A powerful, cold, closed upper-level low has already developed a few days ago in the Gulf of Alaska and moved off the BC coast near Haida Gwaii today, and it will continue moving southward off the northern California coast over the next couple days. Cold closed / cutoff lows are THE classic pattern for delivering heavy snowfall with low snow levels to northern California, as they provide a mechanism for transporting a pool of cold upper level air southward in latitude to that region, and the associated instability ensures the generation of large amounts of precip spawned from the Pacific.

Here is a view of the fully-formed and deepened closed low from Thursday morning's UW WRF-GFS model run:



And here is what the current Saturday evening model run predicts that the low will look like by Monday evening, when the heaviest snowfall is expected to begin in northern California:



The high-resolution UW model is predicting new snowfall amounts of up to 2-4 ft over the 72 hour period through Wednesday morning for the Mount Shasta and Lassen Peak areas, with snow levels as low as 2-3000 ft, well below the level of Shasta City at 3500 ft. These would be the lowest snow levels of any storm thus far in 2015 in that area, and even in town there, snowfall amounts could exceed 1 ft. The current Weather Story from the NWS Medford Forecast Office predicts 12-16" of new snow at Black Butte Summit (3900 ft) on I-5 and 20-24" at Snowman Summit (4500 ft) on SR 89, each located on the west and south flanks of Mount Shasta respectively:



Snowfall amounts of 1-3 ft are predicted to extend south through the Sierra Nevada and north through the Oregon Cascades, with about 1-2 ft extending farther north into the southern Washington Cascades and very little snow for northern Washington:



Higher resolution version of that, showing the Pacific Northwest and also zoomed in on Washington and Oregon:







And also a quickly-Photoshopped zoom in on northernmost California, showing maximum amounts of 4+ ft (marked by white inside yellow) on Mount Shasta and near Castle Crags, with amounts of up to 3 ft on Lassen Peak and throughout much of the Klamath Mountains:



The majority of that snowfall is expected during a 24-hour period through Tuesday morning, with snowfall rates predicted to exceed 2-3" per hour at the peak of the storm Monday evening. It will be very interesting to see if these model predictions verify, as that is still 2 days away. Recent model runs over the past couple days have been very consistent in their predictions of this storm system.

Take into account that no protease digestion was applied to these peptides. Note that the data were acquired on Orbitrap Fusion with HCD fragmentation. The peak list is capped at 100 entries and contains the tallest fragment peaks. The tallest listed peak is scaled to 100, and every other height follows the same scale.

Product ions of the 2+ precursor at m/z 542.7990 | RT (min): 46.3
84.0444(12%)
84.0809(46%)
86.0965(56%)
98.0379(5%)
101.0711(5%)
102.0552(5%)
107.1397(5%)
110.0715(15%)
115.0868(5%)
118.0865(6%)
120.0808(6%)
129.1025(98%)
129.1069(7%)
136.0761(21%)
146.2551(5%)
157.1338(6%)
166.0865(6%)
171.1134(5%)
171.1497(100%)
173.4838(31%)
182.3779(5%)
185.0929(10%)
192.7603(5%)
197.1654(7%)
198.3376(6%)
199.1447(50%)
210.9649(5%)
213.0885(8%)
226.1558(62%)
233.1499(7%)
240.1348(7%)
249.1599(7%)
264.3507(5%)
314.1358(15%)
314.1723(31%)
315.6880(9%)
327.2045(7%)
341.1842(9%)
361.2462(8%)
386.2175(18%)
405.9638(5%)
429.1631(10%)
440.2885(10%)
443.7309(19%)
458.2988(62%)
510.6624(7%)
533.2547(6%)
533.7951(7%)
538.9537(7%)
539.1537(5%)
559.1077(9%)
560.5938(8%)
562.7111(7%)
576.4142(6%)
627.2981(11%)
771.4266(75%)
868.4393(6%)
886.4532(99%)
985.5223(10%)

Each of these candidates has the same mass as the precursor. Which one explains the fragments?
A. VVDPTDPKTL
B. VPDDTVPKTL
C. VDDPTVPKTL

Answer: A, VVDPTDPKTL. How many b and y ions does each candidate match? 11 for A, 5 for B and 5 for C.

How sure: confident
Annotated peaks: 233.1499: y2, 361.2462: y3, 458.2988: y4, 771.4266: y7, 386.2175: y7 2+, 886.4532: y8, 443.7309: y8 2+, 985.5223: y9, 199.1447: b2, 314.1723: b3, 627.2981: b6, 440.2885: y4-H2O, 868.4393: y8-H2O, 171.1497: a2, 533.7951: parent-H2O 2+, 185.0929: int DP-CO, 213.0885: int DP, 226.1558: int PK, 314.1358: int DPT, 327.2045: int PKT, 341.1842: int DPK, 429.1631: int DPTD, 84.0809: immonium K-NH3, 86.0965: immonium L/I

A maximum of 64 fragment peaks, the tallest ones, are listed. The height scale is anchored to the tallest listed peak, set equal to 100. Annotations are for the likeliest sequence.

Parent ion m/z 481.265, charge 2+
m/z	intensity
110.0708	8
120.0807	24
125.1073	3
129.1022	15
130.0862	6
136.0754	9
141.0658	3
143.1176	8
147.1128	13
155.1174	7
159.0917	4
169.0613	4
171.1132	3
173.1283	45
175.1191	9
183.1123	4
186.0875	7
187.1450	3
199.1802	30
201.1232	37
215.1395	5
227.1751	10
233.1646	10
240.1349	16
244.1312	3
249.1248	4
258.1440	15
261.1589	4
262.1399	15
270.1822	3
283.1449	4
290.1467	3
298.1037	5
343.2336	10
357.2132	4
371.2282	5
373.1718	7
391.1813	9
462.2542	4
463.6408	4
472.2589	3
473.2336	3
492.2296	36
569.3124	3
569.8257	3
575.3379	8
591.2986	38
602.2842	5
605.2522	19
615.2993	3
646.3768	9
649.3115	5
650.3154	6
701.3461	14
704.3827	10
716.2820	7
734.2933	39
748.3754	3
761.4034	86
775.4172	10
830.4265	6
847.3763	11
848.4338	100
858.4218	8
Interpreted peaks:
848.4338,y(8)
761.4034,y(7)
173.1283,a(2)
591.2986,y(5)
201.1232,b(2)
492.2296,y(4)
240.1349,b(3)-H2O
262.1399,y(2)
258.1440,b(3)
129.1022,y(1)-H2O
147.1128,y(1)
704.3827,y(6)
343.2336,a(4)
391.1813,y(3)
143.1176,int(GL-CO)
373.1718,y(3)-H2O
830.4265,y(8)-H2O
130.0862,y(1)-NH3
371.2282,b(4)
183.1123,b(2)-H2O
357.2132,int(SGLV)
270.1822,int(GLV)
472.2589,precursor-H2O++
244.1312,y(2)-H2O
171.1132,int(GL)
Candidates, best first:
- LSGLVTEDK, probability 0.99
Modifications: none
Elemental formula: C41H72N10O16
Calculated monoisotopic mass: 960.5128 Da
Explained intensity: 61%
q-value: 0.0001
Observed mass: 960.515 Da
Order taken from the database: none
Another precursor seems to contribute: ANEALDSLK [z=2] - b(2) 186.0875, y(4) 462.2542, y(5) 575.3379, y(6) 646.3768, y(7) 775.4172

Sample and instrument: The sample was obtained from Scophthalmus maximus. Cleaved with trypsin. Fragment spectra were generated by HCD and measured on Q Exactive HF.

After that intense storm system, a brief ridge is expected to build for the rest of the week through Friday, followed by another system arriving on Friday into the weekend. This one may be aimed much farther north this time into southwestern BC, Washington, and Oregon, with additional snowfall of up to 1-2 ft for the Washington and Oregon Cascades:



The extended GFS model out to 384 hours (16 days) shows continued precip and an active stormy weather pattern over the West Coast during the 8-16 day period through April 20. This is the predicted 24-hour precip throughout that period, click "Loop All" to see all the graphics (3 hour intervals up to 240 hours, 12 hour intervals beyond that):
GFS, North Pacific, 04/05/2015 00UTC, precip_p24

This graphic shows the total accumulated precip predicted by the GFS model over the entire 16 day period through Monday evening, April 20, with amounts of over 5" shown for parts of the Cascades and northern California:



But the 8-16 day period is a long way off, and models are often quite unreliable more than 1 week out, so take those predictions with a large grain of salt.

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  • AndyMartin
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05 Apr 2015 11:00 #224357 by AndyMartin
Replied by AndyMartin on topic Re: 2014-15 Snow Season Summary, April 2015
Superb summary - thanks for all the work you do on this subject!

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  • Amar Andalkar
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05 Apr 2015 19:01 #224358 by Amar Andalkar
Replied by Amar Andalkar on topic Re: 2014-15 Snow Season Summary, April 2015
Thanks for your kind words, Andy, I appreciate it.


Updated Forecast Outlook, 05Apr2015:

Sunday morning's UW model run has stayed quite consistent in predicting big snowfall for the current storm system, and if anything, snowfall amounts have increased slightly over most of the region affected by the storm from the Olympics and Washington Cascades to the southern end of the Sierra Nevada.

It's still predicting new snowfall amounts of up to 2-4 ft over the 72 hour period through Wednesday morning for the Mount Shasta and Lassen Peak areas. Snowfall amounts of 1-3 ft are predicted to extend south through the Sierra Nevada and north through the Oregon Cascades, with about 1-2 ft extending farther north into the southern Washington Cascades, up to 1 ft in the Olympics, and several inches for northern Washington. Compare these graphics with those above from the previous run:



Higher resolution version of that, showing the Pacific Northwest and also zoomed in on Washington and Oregon. Compared to the previous run, significantly more snow is predicted for the southern Oregon Cascades, southern Washington Cascades, Mount Baker region, and Olympics, with somewhat less in the northern Oregon Cascades and east slopes of the Washington Cascades:







And the same quickly-Photoshopped zoom in on northernmost California as above, still showing maximum amounts of 4+ ft (marked by white inside yellow) on Mount Shasta and near Castle Crags, with amounts of up to 3 ft on Lassen Peak and throughout much of the Klamath Mountains: